The earliest mention of cricket in India dates back to the beginning of the third decade of the 18th century. According to the official website of the Board of Control for Cricket in India i.e. BCCI, at that time a British ship had anchored in Kutch in present-day Gujarat. References to the sailors of that time show that they, along with other activities, also played cricket to pass the time.
After this, cricket game gradually started in India. Calcutta Cricket Club was started in the year 1792. This club is the oldest cricket club in the world after MCC Club of London. At that time, the Parsi community was the first to adopt cricket in India.
In the year 1848, the Parsi community started the Oriental Cricket Club. After this the Parsi community also opened many other cricket clubs. At that time, the Parsi community had no shortage of resources, which is why they allowed their team to be sent to Britain.
In the year 1889-90, an England team that toured India under the captaincy of GF Vernon was defeated by a team from the Parsi community by four wickets.
This was a huge victory for any Indian cricket team. Boria Majumdar, senior sports journalist, historian and co-author of Sachin Tendulkar's autobiography, Playing It My Way, has written about The Bombay Pentangular. It is published by 'The International Journal of the History of Sports'.
Boria Majumdar writes in his article, The Parsis had formed many cricket clubs. The Hindu community then competed with the Parsi community in the business world of Bombay. This was also one of the reasons that after the Parsi community, Hindus also started playing cricket.
"The first Hindu cricket club was established in 1866 with the name 'Bombay Union'. While the clubs of the Parsi community were formed in the name of regions, on the other hand, the clubs of Hindus were formed in the name of caste and religion."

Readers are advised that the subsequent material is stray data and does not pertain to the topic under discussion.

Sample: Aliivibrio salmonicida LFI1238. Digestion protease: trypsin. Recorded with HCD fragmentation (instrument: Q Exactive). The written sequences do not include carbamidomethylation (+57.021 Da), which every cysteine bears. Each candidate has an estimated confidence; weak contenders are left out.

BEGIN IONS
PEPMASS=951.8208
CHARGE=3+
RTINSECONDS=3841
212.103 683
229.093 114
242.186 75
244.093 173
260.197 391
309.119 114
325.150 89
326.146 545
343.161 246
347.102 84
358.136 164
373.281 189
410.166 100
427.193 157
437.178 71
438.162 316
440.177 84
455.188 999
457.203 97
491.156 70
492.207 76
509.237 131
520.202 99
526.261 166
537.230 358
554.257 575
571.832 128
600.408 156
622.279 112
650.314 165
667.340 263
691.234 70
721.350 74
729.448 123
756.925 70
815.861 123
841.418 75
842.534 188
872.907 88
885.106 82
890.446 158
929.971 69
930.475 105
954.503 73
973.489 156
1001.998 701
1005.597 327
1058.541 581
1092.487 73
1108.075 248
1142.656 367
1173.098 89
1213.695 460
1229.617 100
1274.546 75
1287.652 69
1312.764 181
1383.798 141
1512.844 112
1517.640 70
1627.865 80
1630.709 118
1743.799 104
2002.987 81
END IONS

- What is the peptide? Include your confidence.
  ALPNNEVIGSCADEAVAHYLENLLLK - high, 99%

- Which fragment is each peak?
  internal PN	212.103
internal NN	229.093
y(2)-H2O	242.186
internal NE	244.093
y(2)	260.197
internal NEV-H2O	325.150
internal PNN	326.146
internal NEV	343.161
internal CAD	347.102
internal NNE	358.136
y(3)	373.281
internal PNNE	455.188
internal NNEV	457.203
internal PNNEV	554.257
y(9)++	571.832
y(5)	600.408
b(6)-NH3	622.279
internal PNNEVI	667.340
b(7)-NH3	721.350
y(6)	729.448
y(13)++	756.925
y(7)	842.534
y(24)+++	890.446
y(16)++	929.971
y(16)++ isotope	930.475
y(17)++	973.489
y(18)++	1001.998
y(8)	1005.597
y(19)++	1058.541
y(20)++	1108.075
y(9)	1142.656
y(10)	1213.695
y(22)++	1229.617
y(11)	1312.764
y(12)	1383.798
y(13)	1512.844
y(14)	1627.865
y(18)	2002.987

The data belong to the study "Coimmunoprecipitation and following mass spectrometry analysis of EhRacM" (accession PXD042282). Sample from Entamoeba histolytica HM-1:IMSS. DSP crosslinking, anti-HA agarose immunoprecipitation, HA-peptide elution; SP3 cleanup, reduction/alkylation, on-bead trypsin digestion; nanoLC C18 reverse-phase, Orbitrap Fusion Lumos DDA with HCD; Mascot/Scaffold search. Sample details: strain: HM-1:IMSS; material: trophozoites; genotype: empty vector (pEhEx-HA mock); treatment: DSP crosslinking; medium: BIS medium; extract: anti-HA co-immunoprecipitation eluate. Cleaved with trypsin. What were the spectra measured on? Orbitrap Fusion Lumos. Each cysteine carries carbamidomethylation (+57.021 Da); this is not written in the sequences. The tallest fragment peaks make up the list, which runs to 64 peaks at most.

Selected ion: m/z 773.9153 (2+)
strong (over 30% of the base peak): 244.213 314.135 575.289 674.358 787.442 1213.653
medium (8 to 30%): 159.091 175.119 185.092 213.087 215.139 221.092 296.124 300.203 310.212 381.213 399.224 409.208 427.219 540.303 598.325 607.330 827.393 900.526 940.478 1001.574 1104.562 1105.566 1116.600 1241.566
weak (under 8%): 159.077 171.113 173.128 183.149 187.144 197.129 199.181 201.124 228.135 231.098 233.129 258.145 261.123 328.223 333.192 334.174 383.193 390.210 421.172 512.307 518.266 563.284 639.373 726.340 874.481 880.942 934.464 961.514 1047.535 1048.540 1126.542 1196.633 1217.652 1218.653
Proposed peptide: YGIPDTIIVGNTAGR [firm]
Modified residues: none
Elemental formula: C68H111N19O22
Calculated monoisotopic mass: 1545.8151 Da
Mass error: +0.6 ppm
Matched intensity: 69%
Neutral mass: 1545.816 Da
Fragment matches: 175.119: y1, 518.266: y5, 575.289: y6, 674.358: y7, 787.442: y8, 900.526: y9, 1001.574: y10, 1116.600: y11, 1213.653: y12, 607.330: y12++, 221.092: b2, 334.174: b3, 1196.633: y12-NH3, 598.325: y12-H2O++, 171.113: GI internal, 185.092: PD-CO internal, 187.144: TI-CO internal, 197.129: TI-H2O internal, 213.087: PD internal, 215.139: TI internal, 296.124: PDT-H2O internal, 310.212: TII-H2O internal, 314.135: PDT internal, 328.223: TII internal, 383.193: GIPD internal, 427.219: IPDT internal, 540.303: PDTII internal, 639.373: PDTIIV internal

Before the opening of 'The Bombay Pentangular' in the 1890s, matches were played at annual events between European clubs and the Parsi communities in India. In 1907, these matches became triangular and the Hindu community team also joined it. In 1912, a team from the Muslim community also joined and in 1937, a team named 'Rest' was formed, which had players from the Anglo-Indian and Christian communities.
Its name may have been Pentangular Tournament, but only four teams took part in it. Kaushik Bandhopadhyay has written a book named 'Mahatma on Pitch', in which he has written in detail about 'The Bombay Pentangular' tournament.
Kaushik writes that till 1912, there was no major communal incident of any kind due to this tournament. Such tournaments were being organized in other parts of the country like Sindh, Lahore, Delhi and Central Province.
Kaushik writes that at that time the popularity of cricket was increasing rapidly in India due to the competitive spirit of different communities. Kaushik says that it was seen among the people who came to watch the match that they had come to the field for their respective communities.
The spirit of sportsmanship in this tournament was seen intact till the beginning of the 1930s. Kaushik writes, When the Muslim team won the tournament in 1924, Hindus joined in celebrating their victory. Even Mohammed Ali Jinnah praised this good sportsmanship.
Quoting the famous historian Gyanendra Pandey, Kaushik has written that before the 1920s, India was seen as a collection of different communities, in whose framework tournaments like 'The Bombay Pentangular' fit perfectly.
This attitude towards India began to change in the 1920s.
Kaushik writes, "The tournament sparked debate about the need for religion-based team competitions in India emerging as a nation. There were two factions in the debate, one of which said that the competition would bring communities together through cricket. While the other group said that such tournaments are creating a spirit of bad competition, alienating communities from each other.
According to Kaushik, after the establishment of BCCI in 1928, voices were raised against these competitions, but many people were also in favor of such tournaments.
He explains, There were Hindu-Muslim riots before the Bombay Quadrangular of 1936. At that time 'The Bombay Chronicle' had said that the time had come that this competition should be stopped, otherwise it would only increase bitterness between the communities. 1937 In 2007, when 'remaining sides' were being included in the tournament, big personalities like JC Mitra and JM Ganguly suggested that the tournament should be discontinued in the interest of the country.